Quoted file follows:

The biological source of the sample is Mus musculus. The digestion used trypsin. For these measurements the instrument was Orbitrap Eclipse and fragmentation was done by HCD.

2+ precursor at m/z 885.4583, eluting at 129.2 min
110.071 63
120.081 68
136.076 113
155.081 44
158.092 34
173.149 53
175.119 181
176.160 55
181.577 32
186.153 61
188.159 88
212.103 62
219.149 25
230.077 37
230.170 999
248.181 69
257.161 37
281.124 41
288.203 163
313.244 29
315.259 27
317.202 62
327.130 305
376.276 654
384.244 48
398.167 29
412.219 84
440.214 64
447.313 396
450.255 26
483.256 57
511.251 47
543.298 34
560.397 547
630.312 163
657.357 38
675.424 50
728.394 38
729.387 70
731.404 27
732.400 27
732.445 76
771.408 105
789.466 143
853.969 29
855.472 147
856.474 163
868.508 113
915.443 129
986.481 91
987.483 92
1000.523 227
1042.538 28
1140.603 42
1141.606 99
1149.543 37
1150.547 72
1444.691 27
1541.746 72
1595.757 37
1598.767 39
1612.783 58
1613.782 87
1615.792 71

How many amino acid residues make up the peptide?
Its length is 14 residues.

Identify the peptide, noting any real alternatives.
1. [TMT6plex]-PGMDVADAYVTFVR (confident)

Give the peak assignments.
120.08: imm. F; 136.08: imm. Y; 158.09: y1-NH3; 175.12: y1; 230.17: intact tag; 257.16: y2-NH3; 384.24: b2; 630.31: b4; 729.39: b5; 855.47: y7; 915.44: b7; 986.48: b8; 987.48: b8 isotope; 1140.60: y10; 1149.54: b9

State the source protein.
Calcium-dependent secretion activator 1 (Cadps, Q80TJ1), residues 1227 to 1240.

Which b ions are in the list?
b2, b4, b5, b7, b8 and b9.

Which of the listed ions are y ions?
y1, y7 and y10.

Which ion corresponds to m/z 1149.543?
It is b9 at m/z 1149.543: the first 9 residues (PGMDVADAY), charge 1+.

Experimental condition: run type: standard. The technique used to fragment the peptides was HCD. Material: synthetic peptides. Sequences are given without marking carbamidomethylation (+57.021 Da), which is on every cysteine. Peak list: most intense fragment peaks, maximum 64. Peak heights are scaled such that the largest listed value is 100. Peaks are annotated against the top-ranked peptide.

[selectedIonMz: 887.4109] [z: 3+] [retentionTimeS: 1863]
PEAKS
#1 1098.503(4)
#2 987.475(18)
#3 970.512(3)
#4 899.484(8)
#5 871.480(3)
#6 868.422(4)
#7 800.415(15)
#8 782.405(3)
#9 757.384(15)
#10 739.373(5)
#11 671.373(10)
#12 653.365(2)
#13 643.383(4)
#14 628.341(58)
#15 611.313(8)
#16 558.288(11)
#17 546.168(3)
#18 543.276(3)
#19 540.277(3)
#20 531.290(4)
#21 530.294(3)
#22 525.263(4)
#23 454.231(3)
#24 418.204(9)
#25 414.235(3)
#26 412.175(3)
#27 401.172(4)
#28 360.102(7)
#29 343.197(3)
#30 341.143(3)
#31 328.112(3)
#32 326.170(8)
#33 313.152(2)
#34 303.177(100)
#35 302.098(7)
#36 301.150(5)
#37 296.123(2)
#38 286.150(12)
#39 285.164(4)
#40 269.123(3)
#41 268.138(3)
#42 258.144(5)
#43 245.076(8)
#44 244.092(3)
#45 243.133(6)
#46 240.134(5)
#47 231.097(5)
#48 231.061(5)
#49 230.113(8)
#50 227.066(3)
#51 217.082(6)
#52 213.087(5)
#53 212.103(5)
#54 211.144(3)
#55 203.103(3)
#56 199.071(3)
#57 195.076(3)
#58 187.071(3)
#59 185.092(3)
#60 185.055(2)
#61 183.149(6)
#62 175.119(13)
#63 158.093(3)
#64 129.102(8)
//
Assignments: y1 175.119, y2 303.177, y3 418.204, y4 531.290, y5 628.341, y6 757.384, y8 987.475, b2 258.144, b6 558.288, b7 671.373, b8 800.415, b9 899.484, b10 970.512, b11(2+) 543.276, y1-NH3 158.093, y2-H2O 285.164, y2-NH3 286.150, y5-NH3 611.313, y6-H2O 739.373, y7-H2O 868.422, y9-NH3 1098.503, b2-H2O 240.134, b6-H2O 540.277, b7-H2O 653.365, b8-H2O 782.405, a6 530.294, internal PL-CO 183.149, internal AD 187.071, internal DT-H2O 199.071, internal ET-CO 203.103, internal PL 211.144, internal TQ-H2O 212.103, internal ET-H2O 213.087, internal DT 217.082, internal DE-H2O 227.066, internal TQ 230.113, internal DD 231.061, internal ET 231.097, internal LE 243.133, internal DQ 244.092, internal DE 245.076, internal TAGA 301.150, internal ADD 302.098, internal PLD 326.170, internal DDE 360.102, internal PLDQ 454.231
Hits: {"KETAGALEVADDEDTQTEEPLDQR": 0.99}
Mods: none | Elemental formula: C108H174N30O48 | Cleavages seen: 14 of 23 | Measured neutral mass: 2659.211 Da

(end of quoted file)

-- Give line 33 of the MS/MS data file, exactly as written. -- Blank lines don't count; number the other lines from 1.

483.256 57